In sharp contrast to this Karnataka has strict laws at least in the city of Bangalore, Mangalore and Mysore. No vendor can go scot free without maintaining the basic minimum standard.
      This has a positive effect in making the city Silicon valley of India.

      5. I believe that creating a system of incentives (e.g permits to sell in areas where there are more potential customers, such as near schools, hospitals, transportation hubs; vouchers or some sort of recognition mechanism for good practices) is required for motivating the street vendors to use locally-sourced, fresh produce. Do you think that such incentives could be successful, and why? What other types of incentives might be, and why?

      Rayathu Bazar, the concept of MARKET by the farmers or of the FARMERS/ CULTIVATORs as developed in Andhra Pradesh (India) has given a lot of incentives.
      Long since the sale of Grapes, watermelon in Hyderabad , Maize(Corn) and now baby corn cultivated near Hyderabad city have been duly promoted by these Rhyathu Bazar.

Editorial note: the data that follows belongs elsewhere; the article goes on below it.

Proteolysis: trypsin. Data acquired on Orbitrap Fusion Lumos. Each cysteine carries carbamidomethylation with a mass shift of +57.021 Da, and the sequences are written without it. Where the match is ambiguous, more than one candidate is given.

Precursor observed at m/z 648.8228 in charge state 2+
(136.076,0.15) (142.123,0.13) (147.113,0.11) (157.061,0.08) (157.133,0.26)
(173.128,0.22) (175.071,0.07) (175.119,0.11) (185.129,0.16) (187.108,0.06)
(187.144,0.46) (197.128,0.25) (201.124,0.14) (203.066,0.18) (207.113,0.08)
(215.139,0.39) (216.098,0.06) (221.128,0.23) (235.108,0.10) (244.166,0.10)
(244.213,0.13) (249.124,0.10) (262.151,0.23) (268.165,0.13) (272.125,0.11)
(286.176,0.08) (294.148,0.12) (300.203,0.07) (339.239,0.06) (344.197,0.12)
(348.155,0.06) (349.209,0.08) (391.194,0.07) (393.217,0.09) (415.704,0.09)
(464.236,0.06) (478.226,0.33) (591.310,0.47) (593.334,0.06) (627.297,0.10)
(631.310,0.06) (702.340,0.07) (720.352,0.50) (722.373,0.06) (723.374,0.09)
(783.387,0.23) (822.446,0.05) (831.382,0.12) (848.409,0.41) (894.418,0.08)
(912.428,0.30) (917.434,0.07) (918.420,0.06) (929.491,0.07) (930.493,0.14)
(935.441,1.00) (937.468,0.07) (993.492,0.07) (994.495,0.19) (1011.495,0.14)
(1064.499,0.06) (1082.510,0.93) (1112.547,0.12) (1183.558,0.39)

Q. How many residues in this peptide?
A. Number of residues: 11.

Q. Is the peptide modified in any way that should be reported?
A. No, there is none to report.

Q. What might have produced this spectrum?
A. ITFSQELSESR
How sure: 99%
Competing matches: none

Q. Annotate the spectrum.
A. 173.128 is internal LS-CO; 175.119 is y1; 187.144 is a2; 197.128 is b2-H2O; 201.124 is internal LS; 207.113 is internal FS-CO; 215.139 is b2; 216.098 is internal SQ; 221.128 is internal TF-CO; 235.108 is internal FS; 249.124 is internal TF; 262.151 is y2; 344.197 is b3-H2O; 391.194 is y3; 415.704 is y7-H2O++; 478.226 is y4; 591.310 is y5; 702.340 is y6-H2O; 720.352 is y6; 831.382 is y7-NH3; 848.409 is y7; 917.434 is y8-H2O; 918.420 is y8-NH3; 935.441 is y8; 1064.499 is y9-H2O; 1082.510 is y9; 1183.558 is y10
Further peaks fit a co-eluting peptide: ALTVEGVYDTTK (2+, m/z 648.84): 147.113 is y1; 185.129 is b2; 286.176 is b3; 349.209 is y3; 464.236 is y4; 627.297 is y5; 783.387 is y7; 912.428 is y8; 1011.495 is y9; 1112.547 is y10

Allotting specific locations of high sale point (based on localized customers' demand)to vendors go a long way as found in Hyderabad city (India)

      6. What new mechanisms can be put in place to raise peoples’ awareness on the consequences of their street eating habits? Do you know any advertising methods which have been proven effective?

      In India the large scale advertisement of eating out as a symbol of status has significantly increased the habits of people eating from vendors.
      Recent news of Amir Khan - the cine Star eating out from a vendor in Jharkhand has created much ripples.These are big advertisement stunt than the so called health and hygiene concern expressed by Govt of India's advertisement on Cleaning the hands before eating or the campaign for Swachha Bharat or Sanitary Toilet.

      INDIA 500 030 

    • Sir,

      The most important factor for the Farmers in India is the Asymmetric Information

      reaching them on every count - Input, Output in terms of their availabilityand also their price.

      The source of information for all these still continues to be the Input supplier i.e the retail supplier of Seed, fertilizer, pesticide etc.